While the CFDA membership is the primary audience, Ford said he hadn’t thought about opening attendance to others, but will consider it. If it sounds as if the CFDA is entering the already overcrowded and frenetic events/conference space, he neither rejected the characterization nor expressed concern over getting lost amidst the competition. “Yes, everything is becoming conference-centric, but I think it’s the only way to focus,” he said.
The first such event will be in New York in March or April and the second, in Los Angeles, probably in October 2020. The latter will likely be deemed by the industry’s West Coast-based contingent as long-overdue recognition of its importance; it will surely play to the essential fashion-entertainment symbiosis. To illustrate that connectivity, Ford referenced his work neighbors. “I’m sitting right here in my office,” he noted. “If I bashed through one wall, I crash right into Hedi [Slimane’s] office. And then, bust through the other wall, I crash right into Drake’s.”
As for Ford’s first matter of business upon taking the CFDA reins — the condensed spring 2020 show schedule that gets underway on Friday evening — he’s pleased with this initial effort. He said he’s heard no complaints and looks forward to hosting a dinner on Friday night at Indochine that will bring together 47 young designers with international journalists and some U.S. press. As for whether many internationals who’d given up on NYFW will return this time out, Ford expects a gradual process. “I don’t think things happen that fast, but I think some are coming that might not have come. I think this will build. I hope,” he said.
One unexpected complication: IMG’s NYFW: The Shows lineup, separate from but overlapping the CFDA schedule, which begins on Wednesday morning, jumpstarting the CFDA’s official schedule by two days. “This was new to me,” Ford said of the extent of those shows deemed by the CFDA as “off-calendar.”” I’m like, ‘IMG — who? What? Well, I’m glad to know this because I will have to take them on next season…But yes, the point of trying to do five days is trying to do five days.”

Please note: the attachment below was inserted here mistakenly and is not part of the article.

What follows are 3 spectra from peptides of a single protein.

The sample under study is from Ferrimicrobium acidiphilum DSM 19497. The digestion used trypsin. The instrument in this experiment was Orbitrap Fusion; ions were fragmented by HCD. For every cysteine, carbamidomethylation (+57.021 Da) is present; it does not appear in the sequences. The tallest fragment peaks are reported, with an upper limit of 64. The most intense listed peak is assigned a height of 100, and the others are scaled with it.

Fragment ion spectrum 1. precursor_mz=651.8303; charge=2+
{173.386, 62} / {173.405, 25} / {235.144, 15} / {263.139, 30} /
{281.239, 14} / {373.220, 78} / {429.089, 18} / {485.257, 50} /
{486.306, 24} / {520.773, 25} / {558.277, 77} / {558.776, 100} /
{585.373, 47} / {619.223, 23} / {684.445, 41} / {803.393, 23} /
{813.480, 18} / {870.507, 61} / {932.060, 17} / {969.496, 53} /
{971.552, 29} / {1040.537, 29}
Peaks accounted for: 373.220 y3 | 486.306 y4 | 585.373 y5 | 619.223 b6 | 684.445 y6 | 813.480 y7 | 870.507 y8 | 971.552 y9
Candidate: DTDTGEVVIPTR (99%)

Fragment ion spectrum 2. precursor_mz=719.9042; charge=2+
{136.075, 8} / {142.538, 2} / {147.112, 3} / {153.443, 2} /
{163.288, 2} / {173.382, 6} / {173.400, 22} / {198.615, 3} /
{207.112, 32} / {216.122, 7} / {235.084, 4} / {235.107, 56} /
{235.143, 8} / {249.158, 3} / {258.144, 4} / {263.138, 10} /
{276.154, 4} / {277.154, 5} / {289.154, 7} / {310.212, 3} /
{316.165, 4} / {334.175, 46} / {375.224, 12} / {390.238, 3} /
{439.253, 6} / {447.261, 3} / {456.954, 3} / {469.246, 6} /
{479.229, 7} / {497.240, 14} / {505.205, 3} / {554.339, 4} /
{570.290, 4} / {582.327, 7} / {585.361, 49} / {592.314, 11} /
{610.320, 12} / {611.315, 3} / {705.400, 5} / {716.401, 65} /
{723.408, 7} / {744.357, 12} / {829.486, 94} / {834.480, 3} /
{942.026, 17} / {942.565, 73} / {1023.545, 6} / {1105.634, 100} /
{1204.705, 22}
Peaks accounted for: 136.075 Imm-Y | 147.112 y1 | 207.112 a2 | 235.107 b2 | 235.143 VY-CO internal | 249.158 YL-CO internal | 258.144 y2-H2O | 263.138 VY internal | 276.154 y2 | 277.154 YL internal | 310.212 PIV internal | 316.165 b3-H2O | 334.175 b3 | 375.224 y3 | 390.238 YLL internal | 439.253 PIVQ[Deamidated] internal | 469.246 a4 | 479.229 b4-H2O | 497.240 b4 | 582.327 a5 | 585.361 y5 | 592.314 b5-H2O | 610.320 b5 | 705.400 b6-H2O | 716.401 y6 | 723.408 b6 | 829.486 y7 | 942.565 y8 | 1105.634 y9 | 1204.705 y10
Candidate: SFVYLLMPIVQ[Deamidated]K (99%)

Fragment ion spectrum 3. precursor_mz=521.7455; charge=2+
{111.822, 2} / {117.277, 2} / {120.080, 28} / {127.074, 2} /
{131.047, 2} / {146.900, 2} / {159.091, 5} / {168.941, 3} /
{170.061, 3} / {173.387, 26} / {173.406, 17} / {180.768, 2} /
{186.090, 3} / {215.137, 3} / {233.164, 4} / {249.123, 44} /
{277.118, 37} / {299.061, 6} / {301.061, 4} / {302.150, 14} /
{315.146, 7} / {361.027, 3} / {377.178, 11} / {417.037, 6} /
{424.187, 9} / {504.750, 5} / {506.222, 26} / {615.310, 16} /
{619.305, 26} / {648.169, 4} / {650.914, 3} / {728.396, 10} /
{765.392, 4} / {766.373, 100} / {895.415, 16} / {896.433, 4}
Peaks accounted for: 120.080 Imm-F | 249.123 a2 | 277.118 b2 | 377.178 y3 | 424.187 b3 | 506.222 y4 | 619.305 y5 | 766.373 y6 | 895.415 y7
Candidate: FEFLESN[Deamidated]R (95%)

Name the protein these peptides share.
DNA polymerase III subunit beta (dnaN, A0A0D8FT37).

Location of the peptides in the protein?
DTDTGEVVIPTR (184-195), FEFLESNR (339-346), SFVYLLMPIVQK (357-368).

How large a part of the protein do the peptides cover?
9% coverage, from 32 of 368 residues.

Finally, Ford has assembled an advisory board of non-designers who work in fashion and related fields, the point to foster non-insular dialogue. The committee consists of The Estée Lauder Cos.’ John Demsey; CAA’s Bryan Lourd, Barneys New York ceo Daniella Vitale, modeling industry pioneer Bethann Hardison, celebrity stylist Elizabeth Saltzman, and from the press, Elle’s Nina Garcia, Vogue’s Virginia Smith, GQ’s Will Welch and myself. “I wanted to cover the range of voices [entertainment, retail, press] that I need to hear. I should have somebody from music, but I just didn’t want to have more than eight people,” Ford said.
If it all seems like a good deal of activity in a short period of time, Ford is embracing the challenge and enjoying it, while admitting it’s quite different than he’d expected when he said “yes.” “I thought I was going to be the face of and a figurehead for,” he said. “I didn’t really realize that there were political issues, controversial issues. I should have known better. And I know myself; I don’t ever do anything halfway. I can’t, it’s not in my nature. I should have realized, ‘OK, this isn’t going to be just a sort of part-time, nothing thing. I’m going to really get involved.’ Yes, I should have known that.”
Still, he has managed to integrate the workload fairly seamlessly. So where does he find the time? “It comes from the same place everything does,” Ford mused. “I’m lying in the bathtub and I think, ‘Oh, God,’ and I write a little note, and then I send an e-mail, and then I get on the phone. I mean, you just make the time.”
Why not, when the task so perfectly suits your Type A personality? “I like building things, I like making things,” Ford self-assessed. “I like analyzing things and seeing where they can be streamlined or how they can be made better, or what they’re not addressing and then doing it. I enjoy that. Building houses, building a business, making something work better.”